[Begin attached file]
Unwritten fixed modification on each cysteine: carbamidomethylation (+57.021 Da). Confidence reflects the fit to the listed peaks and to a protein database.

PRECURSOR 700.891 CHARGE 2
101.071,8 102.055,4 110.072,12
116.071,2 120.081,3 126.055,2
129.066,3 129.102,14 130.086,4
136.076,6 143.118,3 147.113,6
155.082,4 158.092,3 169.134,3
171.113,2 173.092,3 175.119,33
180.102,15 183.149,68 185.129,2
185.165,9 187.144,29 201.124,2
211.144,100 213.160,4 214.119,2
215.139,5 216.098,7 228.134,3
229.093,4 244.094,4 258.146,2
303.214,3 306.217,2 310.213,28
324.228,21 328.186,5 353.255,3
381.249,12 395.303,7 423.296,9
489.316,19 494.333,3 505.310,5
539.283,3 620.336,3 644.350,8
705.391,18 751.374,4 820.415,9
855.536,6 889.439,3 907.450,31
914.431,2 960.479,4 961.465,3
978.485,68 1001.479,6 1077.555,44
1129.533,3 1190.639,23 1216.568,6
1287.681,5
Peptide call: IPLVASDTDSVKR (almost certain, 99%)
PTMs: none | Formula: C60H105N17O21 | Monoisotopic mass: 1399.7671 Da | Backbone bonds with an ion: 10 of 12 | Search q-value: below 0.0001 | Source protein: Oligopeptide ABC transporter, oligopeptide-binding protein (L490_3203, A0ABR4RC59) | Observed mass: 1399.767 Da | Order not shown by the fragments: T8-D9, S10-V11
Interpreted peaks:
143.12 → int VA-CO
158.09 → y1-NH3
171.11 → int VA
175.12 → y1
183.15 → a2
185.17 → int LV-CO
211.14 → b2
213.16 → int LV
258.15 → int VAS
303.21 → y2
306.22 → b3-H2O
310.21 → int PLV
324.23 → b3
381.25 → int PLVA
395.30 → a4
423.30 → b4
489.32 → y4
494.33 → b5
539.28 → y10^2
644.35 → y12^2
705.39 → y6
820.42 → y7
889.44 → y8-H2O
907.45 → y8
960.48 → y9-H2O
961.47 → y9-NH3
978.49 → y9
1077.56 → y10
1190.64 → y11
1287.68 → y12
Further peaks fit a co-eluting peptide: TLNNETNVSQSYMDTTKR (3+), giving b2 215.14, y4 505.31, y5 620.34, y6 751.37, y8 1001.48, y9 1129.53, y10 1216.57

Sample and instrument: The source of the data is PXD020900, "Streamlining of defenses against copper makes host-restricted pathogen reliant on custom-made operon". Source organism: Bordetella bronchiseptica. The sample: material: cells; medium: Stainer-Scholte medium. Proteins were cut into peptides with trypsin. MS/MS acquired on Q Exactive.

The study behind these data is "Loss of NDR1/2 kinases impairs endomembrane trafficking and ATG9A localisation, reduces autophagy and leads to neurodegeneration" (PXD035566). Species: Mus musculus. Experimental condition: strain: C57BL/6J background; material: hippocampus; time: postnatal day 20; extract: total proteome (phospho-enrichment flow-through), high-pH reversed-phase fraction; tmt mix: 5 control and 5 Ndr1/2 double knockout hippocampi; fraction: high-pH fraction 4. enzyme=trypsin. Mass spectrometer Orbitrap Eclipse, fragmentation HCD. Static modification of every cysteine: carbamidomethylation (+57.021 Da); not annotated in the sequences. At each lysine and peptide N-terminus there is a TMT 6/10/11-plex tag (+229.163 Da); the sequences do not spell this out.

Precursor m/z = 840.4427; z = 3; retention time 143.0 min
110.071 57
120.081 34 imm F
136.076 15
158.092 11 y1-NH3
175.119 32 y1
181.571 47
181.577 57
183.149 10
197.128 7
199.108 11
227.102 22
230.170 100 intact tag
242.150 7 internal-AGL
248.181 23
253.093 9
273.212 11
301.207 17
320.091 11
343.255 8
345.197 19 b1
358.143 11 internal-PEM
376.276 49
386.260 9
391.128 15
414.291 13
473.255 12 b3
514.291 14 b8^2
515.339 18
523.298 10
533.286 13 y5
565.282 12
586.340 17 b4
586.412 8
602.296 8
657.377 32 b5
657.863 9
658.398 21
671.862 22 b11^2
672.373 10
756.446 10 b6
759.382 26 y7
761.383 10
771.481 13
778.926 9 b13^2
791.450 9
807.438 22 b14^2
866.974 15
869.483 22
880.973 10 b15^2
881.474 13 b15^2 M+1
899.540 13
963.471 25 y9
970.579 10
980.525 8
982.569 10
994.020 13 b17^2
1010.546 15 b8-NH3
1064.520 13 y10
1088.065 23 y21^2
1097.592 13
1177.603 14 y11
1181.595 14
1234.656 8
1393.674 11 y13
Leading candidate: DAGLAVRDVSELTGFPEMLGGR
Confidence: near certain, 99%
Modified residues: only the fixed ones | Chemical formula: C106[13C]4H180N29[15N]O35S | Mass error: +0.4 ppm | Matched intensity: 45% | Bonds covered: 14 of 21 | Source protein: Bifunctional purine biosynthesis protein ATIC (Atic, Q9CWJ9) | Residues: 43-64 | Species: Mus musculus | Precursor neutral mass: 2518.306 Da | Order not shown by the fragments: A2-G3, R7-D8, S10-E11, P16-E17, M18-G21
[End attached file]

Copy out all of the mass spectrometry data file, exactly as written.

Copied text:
Unwritten fixed modification on each cysteine: carbamidomethylation (+57.021 Da). Confidence reflects the fit to the listed peaks and to a protein database.

PRECURSOR 700.891 CHARGE 2
101.071,8 102.055,4 110.072,12
116.071,2 120.081,3 126.055,2
129.066,3 129.102,14 130.086,4
136.076,6 143.118,3 147.113,6
155.082,4 158.092,3 169.134,3
171.113,2 173.092,3 175.119,33
180.102,15 183.149,68 185.129,2
185.165,9 187.144,29 201.124,2
211.144,100 213.160,4 214.119,2
215.139,5 216.098,7 228.134,3
229.093,4 244.094,4 258.146,2
303.214,3 306.217,2 310.213,28
324.228,21 328.186,5 353.255,3
381.249,12 395.303,7 423.296,9
489.316,19 494.333,3 505.310,5
539.283,3 620.336,3 644.350,8
705.391,18 751.374,4 820.415,9
855.536,6 889.439,3 907.450,31
914.431,2 960.479,4 961.465,3
978.485,68 1001.479,6 1077.555,44
1129.533,3 1190.639,23 1216.568,6
1287.681,5
Peptide call: IPLVASDTDSVKR (almost certain, 99%)
PTMs: none | Formula: C60H105N17O21 | Monoisotopic mass: 1399.7671 Da | Backbone bonds with an ion: 10 of 12 | Search q-value: below 0.0001 | Source protein: Oligopeptide ABC transporter, oligopeptide-binding protein (L490_3203, A0ABR4RC59) | Observed mass: 1399.767 Da | Order not shown by the fragments: T8-D9, S10-V11
Interpreted peaks:
143.12 → int VA-CO
158.09 → y1-NH3
171.11 → int VA
175.12 → y1
183.15 → a2
185.17 → int LV-CO
211.14 → b2
213.16 → int LV
258.15 → int VAS
303.21 → y2
306.22 → b3-H2O
310.21 → int PLV
324.23 → b3
381.25 → int PLVA
395.30 → a4
423.30 → b4
489.32 → y4
494.33 → b5
539.28 → y10^2
644.35 → y12^2
705.39 → y6
820.42 → y7
889.44 → y8-H2O
907.45 → y8
960.48 → y9-H2O
961.47 → y9-NH3
978.49 → y9
1077.56 → y10
1190.64 → y11
1287.68 → y12
Further peaks fit a co-eluting peptide: TLNNETNVSQSYMDTTKR (3+), giving b2 215.14, y4 505.31, y5 620.34, y6 751.37, y8 1001.48, y9 1129.53, y10 1216.57

Sample and instrument: The source of the data is PXD020900, "Streamlining of defenses against copper makes host-restricted pathogen reliant on custom-made operon". Source organism: Bordetella bronchiseptica. The sample: material: cells; medium: Stainer-Scholte medium. Proteins were cut into peptides with trypsin. MS/MS acquired on Q Exactive.

The study behind these data is "Loss of NDR1/2 kinases impairs endomembrane trafficking and ATG9A localisation, reduces autophagy and leads to neurodegeneration" (PXD035566). Species: Mus musculus. Experimental condition: strain: C57BL/6J background; material: hippocampus; time: postnatal day 20; extract: total proteome (phospho-enrichment flow-through), high-pH reversed-phase fraction; tmt mix: 5 control and 5 Ndr1/2 double knockout hippocampi; fraction: high-pH fraction 4. enzyme=trypsin. Mass spectrometer Orbitrap Eclipse, fragmentation HCD. Static modification of every cysteine: carbamidomethylation (+57.021 Da); not annotated in the sequences. At each lysine and peptide N-terminus there is a TMT 6/10/11-plex tag (+229.163 Da); the sequences do not spell this out.

Precursor m/z = 840.4427; z = 3; retention time 143.0 min
110.071 57
120.081 34 imm F
136.076 15
158.092 11 y1-NH3
175.119 32 y1
181.571 47
181.577 57
183.149 10
197.128 7
199.108 11
227.102 22
230.170 100 intact tag
242.150 7 internal-AGL
248.181 23
253.093 9
273.212 11
301.207 17
320.091 11
343.255 8
345.197 19 b1
358.143 11 internal-PEM
376.276 49
386.260 9
391.128 15
414.291 13
473.255 12 b3
514.291 14 b8^2
515.339 18
523.298 10
533.286 13 y5
565.282 12
586.340 17 b4
586.412 8
602.296 8
657.377 32 b5
657.863 9
658.398 21
671.862 22 b11^2
672.373 10
756.446 10 b6
759.382 26 y7
761.383 10
771.481 13
778.926 9 b13^2
791.450 9
807.438 22 b14^2
866.974 15
869.483 22
880.973 10 b15^2
881.474 13 b15^2 M+1
899.540 13
963.471 25 y9
970.579 10
980.525 8
982.569 10
994.020 13 b17^2
1010.546 15 b8-NH3
1064.520 13 y10
1088.065 23 y21^2
1097.592 13
1177.603 14 y11
1181.595 14
1234.656 8
1393.674 11 y13
Leading candidate: DAGLAVRDVSELTGFPEMLGGR
Confidence: near certain, 99%
Modified residues: only the fixed ones | Chemical formula: C106[13C]4H180N29[15N]O35S | Mass error: +0.4 ppm | Matched intensity: 45% | Bonds covered: 14 of 21 | Source protein: Bifunctional purine biosynthesis protein ATIC (Atic, Q9CWJ9) | Residues: 43-64 | Species: Mus musculus | Precursor neutral mass: 2518.306 Da | Order not shown by the fragments: A2-G3, R7-D8, S10-E11, P16-E17, M18-G21